People often think the criminal justice system is like what they see in Movies and on TV. Most shows and films focus on the American legal system, resulting in some people having inaccurate views about the Canadian justice system. There might be a few similarities, but a number of differences set the Canadian legal system apart.
Top 7 common myths and misconceptions about criminal law in Toronto and the rest of Canada:
We will share some of the most common misconceptions about the Canadian legal system.
- You do not need a lawyer if you know you are not guilty.
Nobody knows the situation better than the accused himself. When you know you are wrongfully accused of a crime in Toronto or anywhere in Canada you might think your innocence will be accepted by all players in the justice system. However, things may go the other way, given the statistical reality of wrongful convictions.
Hiring a well-regarded Toronto criminal lawyer is the best way to ensure that you maximize your chances of the truth coming out in court. Even if you know that you are guilty and think that you have no defence, a lawyer can advocate for a lower sentence, or discover holes in the Crown’s case that may result in them being unable to meet the criminal standard of proof.
- Miranda rights also apply in Canada.
In many Movies and TV shows, the police tell accused persons when arresting them, their right to remain silent as anything said can be used against them. They also tell them about their rights to retain an attorney. “Miranda rights” are an American concept and do not apply in Canada. However, we have similar rights in Canada, as codified in the Charter of Rights & Freedom.
Pursuant to our Charter, the police must advise you of the reasons for your arrest and your right to retain and instruct counsel without delay. Police further issue a standard caution that anything you say may be used in evidence. If you invoke your rights to counsel, police are required to hold off questioning you until you exercise your rights.
- An arrest warrant is necessary for the police to arrest you.
It is a common misconception that the police always need an arrest warrant to arrest someone. While the police can apply for an arrest warrant, they may also arrest someone without a warrant if they have reasonable and probable grounds to believe that they committed a criminal offence.
- You have to answer everything the police ask you.
Because it is a common adage that the police are here to serve and protect us, many individuals think that if they are arrested and innocent, they have to answer the questions posed by the police. In Toronto and the rest of Canada, much like other Common Law jurisdictions, we have the right to silence when being investigated by the police. This means that you do not need to answer questions the police pose to you when you are a suspect in a criminal case.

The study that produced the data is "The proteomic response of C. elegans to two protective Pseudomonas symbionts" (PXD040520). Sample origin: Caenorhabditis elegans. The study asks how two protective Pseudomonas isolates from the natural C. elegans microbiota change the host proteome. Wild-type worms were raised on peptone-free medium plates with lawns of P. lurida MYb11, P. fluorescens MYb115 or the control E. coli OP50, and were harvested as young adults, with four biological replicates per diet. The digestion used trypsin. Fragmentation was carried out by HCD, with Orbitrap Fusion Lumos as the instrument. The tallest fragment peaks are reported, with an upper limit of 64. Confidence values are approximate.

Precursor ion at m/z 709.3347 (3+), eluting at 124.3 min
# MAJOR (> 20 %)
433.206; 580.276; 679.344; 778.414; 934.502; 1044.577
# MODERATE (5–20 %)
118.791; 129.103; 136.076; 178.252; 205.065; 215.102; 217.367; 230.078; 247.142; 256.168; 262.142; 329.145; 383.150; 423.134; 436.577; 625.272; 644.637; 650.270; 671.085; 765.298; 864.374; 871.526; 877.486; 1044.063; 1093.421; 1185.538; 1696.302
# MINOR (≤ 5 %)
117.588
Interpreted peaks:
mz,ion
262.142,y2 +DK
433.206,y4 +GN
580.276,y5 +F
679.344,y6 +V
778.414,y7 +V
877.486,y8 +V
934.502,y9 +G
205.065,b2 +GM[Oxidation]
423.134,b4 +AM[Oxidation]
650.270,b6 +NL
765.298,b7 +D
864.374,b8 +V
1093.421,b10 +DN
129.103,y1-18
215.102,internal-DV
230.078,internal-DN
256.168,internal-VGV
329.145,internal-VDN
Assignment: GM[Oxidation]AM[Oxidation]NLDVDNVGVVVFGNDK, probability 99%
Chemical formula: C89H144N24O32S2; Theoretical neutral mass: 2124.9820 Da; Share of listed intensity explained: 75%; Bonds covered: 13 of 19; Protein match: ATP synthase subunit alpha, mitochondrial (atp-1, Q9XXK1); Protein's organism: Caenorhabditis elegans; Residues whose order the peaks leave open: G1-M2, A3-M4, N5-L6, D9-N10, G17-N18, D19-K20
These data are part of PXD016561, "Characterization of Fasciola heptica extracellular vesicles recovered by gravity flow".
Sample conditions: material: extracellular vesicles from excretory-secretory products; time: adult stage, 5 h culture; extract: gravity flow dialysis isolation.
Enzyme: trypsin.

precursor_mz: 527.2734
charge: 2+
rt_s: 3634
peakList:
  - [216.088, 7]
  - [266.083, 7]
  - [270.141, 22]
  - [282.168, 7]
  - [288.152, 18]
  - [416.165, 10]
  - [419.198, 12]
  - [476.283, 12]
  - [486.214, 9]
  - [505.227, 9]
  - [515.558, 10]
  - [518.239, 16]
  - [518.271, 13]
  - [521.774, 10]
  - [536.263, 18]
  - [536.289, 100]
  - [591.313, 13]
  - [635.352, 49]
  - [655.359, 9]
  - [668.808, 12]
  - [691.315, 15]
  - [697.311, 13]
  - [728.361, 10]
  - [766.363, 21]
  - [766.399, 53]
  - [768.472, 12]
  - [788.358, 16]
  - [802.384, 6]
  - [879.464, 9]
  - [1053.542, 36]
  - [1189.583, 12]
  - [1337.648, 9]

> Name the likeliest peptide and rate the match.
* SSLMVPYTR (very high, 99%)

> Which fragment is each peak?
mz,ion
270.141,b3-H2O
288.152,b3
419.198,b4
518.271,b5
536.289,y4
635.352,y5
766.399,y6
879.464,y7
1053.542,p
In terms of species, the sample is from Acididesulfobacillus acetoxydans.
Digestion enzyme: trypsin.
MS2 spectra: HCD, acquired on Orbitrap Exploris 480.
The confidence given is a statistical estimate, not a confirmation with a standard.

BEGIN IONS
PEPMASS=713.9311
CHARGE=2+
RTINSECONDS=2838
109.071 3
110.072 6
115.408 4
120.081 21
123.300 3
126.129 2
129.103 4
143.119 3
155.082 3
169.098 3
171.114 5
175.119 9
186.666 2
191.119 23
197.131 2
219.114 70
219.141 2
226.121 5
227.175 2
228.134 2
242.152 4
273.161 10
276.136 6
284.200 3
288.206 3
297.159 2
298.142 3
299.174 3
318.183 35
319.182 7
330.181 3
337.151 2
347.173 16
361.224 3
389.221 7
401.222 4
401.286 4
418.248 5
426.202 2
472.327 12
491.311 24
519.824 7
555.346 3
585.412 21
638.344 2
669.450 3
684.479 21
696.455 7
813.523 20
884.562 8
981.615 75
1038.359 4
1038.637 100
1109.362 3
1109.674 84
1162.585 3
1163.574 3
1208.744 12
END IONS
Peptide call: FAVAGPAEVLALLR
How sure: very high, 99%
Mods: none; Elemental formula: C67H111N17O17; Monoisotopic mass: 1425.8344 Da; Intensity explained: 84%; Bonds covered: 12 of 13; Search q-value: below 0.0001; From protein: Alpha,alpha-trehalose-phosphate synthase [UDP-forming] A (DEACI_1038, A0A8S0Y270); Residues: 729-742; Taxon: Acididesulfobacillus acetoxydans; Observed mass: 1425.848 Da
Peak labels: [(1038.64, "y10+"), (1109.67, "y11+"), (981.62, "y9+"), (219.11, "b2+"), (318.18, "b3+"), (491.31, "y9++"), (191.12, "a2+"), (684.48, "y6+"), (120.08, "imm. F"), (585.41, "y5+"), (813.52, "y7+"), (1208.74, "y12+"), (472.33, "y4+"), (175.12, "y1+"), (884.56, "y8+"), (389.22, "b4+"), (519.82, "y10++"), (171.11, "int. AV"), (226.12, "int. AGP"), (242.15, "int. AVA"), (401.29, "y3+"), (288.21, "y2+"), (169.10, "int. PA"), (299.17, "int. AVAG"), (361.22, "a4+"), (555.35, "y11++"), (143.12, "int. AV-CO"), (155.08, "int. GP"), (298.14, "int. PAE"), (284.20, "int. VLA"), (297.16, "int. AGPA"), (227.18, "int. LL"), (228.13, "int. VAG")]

- The Criminal Justice System moves quickly.
The movement of cases in the criminal justice system is not as quick as some may think. In the United States, the right to a “speedy trial” is interpreted much differently than in Canada. It is not unusual for accused persons to receive a first court appearance date that is six weeks after their initial charge date. Further, a number of court appearances are typically required, which can last months, until a case is resolved or scheduled for trial.
- A clean records means that you will avoid jail.
Some people believe that if they are a first-time offender, it is guaranteed that they will avoid jail. While lacking a criminal record is a factor the court will take into consideration, if you are found guilty of a criminal offence, the judge must sentence you in accordance with the principles of sentencing. This means that depending on the nature offence and your moral culpability, jail may well be imposed if a first-time offender is sentenced.
A Toronto criminal lawyer can assist you by reviewing the disclosure and determining if triable issues exist that can lead to an acquittal at trial. Alternatively, if the matter is going to resolve with a finding of guilt, a lawyer can advocate for a lenient sentence in both Crown pretrial conferences and judicial pretrial conferences, in an attempt to secure a non-custodial sentence.
- You cannot challenge the testimony of an eyewitness.
It is a common myth as the testimony of eyewitnesses is always accepted in the Canadian criminal justice system. However, it can be challenged in multiple ways, including:
- Introducing new evidence that can contradict their claims;
- Questioning the credibility of the eyewitness;
- Arguing that the eyewitness may not have accurately observed the situation due to reliability concerns.
Toronto Criminal Lawyer
Karapancev law is made up of experienced criminal defence lawyers in Toronto. With offices both downtown Toronto and in Mississauga, the firm is able to represent clients all throughout the Greater Toronto Area. Alex Karapancev and his staff are aware of the significant challenges that come with being accused of a serious crime. In these situations, both your professional and private lives can be affected. Throughout the Ontario, the firm represents clients in Court with tenacity and professionalism. Please call our office right away if you need a top criminal lawyer in Toronto.